Letter: ‘Cajun navy’ had its own dream

We recently observed the 50th anniversary of Dr. Martin Luther King Jr.’s “I Have a Dream” speech. The following day, we observed the eighth anniversary of Hurricane Katrina’s devastating strike on New Orleans. The two anniversaries call to mind the week that followed Hurricane Katrina when “human kindness was overflowing” and Dr. King’s dream was realized for one moment in time in our own south Louisiana.

When it was reported that New Orleans had been flooded by Katrina and that thousands of men, women and children were stranded on rooftops in the Crescent City without food or water, men and women from all over south Louisiana and from all walks of life left their homes without being asked and voluntarily hitched small boats to their pickup trucks and headed for New Orleans to rescue the people on the rooftops.

These heroic volunteers were later dubbed the “Cajun navy” by reporters. In order to accomplish the rescue, the rescuers had to first use all means necessary to get around the roadblocks that had been set up around the city by state and federal officials who were concerned about the safety of the rescuers. Next, they had to avoid the physical hazards that were in the way of accomplishing the rescue, such as power lines, underwater obstructions and other impediments to the water rescue of people from rooftops in an urban area.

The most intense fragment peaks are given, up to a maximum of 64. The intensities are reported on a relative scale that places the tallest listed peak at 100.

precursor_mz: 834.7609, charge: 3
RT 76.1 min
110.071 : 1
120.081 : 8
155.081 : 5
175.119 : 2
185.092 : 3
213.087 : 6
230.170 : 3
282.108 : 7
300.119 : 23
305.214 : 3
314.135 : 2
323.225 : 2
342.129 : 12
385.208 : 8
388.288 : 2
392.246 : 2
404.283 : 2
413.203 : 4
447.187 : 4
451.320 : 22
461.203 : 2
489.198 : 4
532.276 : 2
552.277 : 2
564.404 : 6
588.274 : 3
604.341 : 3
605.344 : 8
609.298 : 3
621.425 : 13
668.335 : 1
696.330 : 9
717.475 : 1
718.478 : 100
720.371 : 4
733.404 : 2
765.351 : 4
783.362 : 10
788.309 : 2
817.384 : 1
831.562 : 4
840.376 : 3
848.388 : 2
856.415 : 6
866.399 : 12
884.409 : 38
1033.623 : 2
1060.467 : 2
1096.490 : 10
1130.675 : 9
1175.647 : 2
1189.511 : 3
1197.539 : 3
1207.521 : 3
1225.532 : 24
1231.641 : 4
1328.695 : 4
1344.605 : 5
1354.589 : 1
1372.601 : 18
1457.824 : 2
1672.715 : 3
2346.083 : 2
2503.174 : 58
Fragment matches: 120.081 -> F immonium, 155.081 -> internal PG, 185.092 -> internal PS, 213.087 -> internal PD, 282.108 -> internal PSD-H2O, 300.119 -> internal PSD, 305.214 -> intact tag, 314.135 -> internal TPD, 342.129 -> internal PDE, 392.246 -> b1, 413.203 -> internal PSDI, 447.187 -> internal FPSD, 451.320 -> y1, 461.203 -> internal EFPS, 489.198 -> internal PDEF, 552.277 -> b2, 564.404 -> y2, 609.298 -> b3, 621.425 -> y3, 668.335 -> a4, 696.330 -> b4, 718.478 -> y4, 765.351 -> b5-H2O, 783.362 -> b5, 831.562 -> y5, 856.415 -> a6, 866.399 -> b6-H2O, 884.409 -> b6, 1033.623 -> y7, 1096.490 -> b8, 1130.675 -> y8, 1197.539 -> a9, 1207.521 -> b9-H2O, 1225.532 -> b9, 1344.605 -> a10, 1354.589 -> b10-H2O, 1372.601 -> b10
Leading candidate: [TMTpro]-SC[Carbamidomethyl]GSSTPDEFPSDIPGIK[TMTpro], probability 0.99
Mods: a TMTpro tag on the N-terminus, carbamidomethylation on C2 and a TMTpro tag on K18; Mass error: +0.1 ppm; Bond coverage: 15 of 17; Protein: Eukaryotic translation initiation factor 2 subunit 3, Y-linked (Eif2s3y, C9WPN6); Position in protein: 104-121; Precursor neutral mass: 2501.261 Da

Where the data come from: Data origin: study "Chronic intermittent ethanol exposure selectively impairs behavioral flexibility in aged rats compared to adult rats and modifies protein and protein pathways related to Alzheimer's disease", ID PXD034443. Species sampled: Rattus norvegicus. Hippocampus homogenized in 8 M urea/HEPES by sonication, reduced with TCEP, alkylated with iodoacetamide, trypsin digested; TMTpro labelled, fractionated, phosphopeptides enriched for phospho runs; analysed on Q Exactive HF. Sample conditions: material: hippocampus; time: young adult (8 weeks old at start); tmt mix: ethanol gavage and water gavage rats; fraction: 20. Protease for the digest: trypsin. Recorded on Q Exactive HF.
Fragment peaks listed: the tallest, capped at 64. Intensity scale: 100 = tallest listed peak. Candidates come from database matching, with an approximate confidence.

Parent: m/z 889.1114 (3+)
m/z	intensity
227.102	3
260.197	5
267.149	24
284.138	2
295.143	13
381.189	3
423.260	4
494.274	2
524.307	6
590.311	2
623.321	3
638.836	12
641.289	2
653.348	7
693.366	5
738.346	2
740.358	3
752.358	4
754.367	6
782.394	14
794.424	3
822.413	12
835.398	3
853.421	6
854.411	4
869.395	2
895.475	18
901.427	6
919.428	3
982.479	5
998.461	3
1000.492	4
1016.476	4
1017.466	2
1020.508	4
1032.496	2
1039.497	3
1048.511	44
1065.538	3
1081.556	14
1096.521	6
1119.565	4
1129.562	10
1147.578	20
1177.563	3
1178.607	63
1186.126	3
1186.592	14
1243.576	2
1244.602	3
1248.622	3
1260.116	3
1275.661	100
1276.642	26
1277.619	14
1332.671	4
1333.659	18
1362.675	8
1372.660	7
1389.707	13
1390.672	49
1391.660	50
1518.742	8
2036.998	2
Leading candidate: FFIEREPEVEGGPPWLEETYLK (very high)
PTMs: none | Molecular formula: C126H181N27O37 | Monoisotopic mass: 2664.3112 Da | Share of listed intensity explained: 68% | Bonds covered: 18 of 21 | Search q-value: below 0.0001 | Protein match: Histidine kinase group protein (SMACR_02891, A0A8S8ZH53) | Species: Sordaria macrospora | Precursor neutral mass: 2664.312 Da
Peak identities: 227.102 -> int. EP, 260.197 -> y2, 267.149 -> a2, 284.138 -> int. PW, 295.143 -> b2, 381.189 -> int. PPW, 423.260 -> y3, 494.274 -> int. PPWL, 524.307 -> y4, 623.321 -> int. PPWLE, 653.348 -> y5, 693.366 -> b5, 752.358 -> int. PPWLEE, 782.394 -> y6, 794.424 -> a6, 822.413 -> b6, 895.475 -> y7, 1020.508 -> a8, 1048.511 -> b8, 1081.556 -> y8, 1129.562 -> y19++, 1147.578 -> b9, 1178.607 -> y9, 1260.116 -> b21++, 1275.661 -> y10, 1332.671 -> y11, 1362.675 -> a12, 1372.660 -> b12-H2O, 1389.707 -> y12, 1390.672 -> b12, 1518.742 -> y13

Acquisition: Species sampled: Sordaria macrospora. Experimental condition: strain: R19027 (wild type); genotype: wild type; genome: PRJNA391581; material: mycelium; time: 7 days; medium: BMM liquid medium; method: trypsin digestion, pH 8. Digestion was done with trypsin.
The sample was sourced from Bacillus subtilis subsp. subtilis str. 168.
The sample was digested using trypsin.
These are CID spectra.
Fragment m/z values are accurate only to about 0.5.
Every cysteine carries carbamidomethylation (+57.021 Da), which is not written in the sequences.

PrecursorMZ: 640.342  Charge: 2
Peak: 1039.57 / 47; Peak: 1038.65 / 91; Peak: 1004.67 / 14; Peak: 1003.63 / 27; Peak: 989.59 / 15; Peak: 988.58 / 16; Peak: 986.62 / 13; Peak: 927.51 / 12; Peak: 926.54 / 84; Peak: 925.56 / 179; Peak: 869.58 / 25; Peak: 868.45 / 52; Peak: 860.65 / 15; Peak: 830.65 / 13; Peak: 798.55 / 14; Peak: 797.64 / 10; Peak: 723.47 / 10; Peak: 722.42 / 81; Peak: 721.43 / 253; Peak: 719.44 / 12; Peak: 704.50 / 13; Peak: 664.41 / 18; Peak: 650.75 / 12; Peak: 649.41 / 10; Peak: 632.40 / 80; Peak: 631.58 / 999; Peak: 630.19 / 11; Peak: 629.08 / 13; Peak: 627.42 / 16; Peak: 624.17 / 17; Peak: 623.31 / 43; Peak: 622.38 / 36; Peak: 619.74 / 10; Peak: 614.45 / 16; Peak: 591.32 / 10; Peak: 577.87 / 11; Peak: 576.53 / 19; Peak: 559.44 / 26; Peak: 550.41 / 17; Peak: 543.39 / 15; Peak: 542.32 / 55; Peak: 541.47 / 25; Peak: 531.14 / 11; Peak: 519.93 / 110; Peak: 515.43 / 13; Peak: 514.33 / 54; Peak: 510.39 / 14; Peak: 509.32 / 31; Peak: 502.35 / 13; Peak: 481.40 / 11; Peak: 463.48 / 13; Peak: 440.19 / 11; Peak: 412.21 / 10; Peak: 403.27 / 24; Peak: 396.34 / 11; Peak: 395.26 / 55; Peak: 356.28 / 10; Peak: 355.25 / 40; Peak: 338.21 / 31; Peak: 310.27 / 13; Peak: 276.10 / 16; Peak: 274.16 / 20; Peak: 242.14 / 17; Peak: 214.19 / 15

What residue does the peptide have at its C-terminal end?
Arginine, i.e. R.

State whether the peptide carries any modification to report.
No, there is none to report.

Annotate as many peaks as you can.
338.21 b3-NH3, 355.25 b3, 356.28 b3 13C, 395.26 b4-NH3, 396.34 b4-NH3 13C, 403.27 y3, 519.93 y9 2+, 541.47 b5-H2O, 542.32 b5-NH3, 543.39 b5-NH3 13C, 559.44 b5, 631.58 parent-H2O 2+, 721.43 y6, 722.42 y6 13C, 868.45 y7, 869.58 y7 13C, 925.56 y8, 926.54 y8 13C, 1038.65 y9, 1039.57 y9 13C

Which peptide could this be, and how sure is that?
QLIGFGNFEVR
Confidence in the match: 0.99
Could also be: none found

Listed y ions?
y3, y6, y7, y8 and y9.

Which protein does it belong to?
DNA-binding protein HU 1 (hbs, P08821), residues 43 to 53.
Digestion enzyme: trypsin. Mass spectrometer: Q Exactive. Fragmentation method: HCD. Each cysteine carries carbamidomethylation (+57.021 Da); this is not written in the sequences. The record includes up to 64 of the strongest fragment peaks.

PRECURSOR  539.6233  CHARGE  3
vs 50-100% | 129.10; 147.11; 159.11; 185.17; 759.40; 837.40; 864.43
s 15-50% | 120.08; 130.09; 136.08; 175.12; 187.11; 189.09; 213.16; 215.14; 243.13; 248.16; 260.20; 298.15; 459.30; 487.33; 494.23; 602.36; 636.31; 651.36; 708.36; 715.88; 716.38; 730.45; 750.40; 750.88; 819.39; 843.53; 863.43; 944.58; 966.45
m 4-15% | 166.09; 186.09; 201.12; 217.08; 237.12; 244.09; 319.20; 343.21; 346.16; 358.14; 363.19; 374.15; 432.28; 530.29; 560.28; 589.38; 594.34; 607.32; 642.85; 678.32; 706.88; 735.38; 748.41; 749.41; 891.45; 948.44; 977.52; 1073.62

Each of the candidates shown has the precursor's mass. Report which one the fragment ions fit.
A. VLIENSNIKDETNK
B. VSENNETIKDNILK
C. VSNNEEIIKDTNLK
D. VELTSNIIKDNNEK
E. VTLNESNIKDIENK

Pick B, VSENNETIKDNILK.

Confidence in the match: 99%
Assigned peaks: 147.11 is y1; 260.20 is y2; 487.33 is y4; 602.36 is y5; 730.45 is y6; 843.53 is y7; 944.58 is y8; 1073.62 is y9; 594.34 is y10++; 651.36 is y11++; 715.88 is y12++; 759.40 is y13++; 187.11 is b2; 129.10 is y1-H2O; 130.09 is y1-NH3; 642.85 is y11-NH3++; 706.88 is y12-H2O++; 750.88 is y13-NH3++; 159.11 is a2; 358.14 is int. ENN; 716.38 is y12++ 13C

Once the rescues had been completed, the Cajun navy didn’t seek publicity, didn’t ask for rewards but quietly left New Orleans and went home.

As it turned out in the end, the majority of the rescuers happened to be white and the majority of those rescued happened to be African-American.

The rescuers didn’t know the people they rescued, and the two groups will probably never meet again. The Cajun navy did the heroic deeds without regard to race, out of the kindness of their hearts, to help their fellow men, women and children who were in dire circumstances.

Dr. King’s dream of “All of God’s children” moving forward together in friendship and brotherly love has not yet been universally realized, but we know that someday it will be, since it already happened for a brief moment in time in one place eight years ago right here in south Louisiana.

Howard Franques

retired lawyer